Sasha Regan has directed around half a dozen all-male Gilbert and Sullivan productions over recent years, with each starting life in her own Union Theatre in Southwark. This excellent ‘under the arches’ venue has an intimate, and slightly rough and ready, feel that only makes it all the more thrilling a place in which to witness the slickest of performances
Her 2013 production of H.M.S. Pinafore is not the first to have gone on to other places, and it survives the transition to a larger venue and proscenium stage well. This is partly because the Hackney Empire has plenty of charm in itself, but also because an appropriate sense of inventiveness is still brought to the staging. Such innovation only flourishes when the underlying approach is Spartan to begin with, and here, excepting a few lines played on the recorder on stage, a single keyboard is the only instrument of the evening.
The production is set in the hold of a World War II battleship. With the overture revealing everyday life below deck, and the sailors settling back into their bunks at the end, it really feels as if the intervening drama has plucked them out of their daily routine and thrust them into an extraordinary adventure.
From the moment that ‘We sail the ocean blue’ begins, the trimness of Lizzie Gee’s choreography shines through. It features rows of sailors indulging in exercises, acrobatics and somersaults, while Captain Corcoran’s ‘I am the Captain of the Pinafore’ sees the soloist and chorus skip with ropes as they sing.
The standard costume for most performers is vest and shorts. These are then added to, with anything from life-jackets to tiny bonnets, to mark out the different characters. In this way, there is a sense in which we are being introduced to the protagonists one by one. Quite deliberately, when Buttercup first appears it is not obvious that Alex Weatherhill is portraying a woman until he has his accessories and make-up applied and starts to sing.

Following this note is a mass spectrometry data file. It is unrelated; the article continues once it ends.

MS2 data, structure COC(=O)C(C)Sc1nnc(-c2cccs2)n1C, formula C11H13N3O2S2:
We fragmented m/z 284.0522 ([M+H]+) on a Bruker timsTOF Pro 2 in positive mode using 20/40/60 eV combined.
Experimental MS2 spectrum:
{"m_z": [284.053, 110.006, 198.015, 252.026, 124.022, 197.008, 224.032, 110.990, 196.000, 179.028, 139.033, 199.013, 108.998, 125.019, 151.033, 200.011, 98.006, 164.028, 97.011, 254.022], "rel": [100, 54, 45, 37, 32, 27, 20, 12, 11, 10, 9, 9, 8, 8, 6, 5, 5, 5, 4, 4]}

The fluid set-up and dynamic choreography also enable performers to swap parts during numbers, so that throughout ‘Sir Joseph’s barge is seen’ different numbers of singers assume the roles of male and female chorus. The standard of chorus singing is very high, and it may be that as Regan’s all-male productions have attracted attention over time the number of men auditioning has grown, thus raising the overall level of the cast. All of the women’s parts are sung at the correct female pitch, and the chorus bring out the various harmonies to great effect.
Alan Richardson as Josephine and Alex Weatherhill as Buttercup put in very strong performances: Weatherhill’s smooth sound combines with an effective motherly persona, while Richardson hits great heights with his vibrant, ringing voice. As Ralph Rackstraw, Keith Jack’s acting is slightly less convincing but he displays a strong tenor voice, while Neil Moors proves an excellent all round singer and actor as Captain Corcoran. Finally, David McKechnie demonstrates great understanding of the ‘classical’ Gilbert and Sullivan acting style in his priceless turn as Sir Joseph Porter.
After its current run at the Hackney Empire, Sasha Regan’s all-male H.M.S. Pinafore tours the United Kingdom until 10 May. For details of venues and dates visit hmspinaforetour.com